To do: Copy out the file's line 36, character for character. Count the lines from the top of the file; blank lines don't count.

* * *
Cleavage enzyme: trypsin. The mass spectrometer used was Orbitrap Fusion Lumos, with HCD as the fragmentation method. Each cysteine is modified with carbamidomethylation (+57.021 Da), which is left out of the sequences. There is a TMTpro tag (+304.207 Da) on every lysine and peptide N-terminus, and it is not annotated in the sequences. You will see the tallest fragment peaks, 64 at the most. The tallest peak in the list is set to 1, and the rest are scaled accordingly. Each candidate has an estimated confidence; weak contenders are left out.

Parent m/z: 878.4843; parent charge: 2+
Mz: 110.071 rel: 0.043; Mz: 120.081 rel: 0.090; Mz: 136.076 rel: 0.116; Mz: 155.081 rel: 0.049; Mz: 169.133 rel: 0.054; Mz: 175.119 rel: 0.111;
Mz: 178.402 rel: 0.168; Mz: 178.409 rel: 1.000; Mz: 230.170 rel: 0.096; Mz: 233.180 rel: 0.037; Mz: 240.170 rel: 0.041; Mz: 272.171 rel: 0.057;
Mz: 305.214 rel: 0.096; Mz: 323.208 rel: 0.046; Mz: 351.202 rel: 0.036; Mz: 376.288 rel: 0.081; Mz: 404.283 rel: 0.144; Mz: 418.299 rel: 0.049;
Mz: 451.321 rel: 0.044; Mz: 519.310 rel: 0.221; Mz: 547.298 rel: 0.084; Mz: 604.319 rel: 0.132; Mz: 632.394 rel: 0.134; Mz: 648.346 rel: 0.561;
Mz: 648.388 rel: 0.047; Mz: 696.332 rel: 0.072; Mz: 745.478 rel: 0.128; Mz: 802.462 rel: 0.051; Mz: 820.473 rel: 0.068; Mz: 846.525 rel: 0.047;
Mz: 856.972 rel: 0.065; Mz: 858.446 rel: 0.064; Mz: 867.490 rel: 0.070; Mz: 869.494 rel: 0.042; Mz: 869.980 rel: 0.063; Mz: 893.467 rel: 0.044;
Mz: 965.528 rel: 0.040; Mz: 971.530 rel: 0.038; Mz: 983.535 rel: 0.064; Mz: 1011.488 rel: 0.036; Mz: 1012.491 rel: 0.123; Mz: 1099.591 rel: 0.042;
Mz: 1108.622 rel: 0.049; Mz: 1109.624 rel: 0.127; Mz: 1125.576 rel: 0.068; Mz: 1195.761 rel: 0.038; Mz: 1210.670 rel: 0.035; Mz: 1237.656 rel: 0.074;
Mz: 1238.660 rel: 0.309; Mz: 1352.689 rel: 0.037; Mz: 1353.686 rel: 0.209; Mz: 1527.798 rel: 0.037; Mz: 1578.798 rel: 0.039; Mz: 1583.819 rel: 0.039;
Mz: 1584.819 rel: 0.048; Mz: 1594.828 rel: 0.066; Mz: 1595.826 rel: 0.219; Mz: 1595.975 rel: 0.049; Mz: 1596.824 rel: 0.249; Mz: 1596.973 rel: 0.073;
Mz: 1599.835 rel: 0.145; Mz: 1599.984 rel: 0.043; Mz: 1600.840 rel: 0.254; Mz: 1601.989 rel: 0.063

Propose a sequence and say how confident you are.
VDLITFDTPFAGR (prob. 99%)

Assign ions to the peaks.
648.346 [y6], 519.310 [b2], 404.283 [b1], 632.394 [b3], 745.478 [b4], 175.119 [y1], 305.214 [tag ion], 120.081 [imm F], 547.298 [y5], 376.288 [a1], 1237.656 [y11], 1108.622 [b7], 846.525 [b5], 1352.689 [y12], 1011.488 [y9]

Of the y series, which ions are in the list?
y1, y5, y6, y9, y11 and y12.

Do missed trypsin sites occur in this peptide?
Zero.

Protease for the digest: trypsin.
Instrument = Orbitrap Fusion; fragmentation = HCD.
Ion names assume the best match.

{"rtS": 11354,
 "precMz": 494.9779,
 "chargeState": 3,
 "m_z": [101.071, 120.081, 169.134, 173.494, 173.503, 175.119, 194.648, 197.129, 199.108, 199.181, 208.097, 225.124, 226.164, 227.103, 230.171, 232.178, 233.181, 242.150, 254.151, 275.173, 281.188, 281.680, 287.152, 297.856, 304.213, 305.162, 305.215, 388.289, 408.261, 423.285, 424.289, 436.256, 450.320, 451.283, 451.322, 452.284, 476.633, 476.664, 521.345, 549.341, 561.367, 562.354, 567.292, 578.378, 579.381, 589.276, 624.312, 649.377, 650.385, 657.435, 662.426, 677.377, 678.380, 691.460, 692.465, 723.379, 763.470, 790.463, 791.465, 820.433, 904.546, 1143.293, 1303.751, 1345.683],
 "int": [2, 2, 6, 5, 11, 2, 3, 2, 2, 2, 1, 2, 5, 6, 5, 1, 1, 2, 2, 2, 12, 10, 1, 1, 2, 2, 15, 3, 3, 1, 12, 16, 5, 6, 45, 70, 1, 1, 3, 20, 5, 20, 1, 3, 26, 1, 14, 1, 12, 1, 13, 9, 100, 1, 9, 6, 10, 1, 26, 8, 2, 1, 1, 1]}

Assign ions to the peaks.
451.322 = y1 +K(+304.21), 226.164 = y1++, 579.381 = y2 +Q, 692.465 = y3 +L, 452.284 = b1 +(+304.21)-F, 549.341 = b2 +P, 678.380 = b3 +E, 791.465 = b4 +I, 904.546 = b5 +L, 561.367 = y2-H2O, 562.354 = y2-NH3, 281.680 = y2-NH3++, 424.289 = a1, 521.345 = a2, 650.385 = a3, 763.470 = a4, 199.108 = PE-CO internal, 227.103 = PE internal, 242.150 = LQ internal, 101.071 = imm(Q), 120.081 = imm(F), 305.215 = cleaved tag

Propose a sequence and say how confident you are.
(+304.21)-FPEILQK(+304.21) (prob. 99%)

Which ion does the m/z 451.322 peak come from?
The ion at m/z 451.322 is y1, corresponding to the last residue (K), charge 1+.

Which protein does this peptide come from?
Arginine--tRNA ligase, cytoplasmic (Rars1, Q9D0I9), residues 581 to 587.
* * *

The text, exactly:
Which protein does this peptide come from?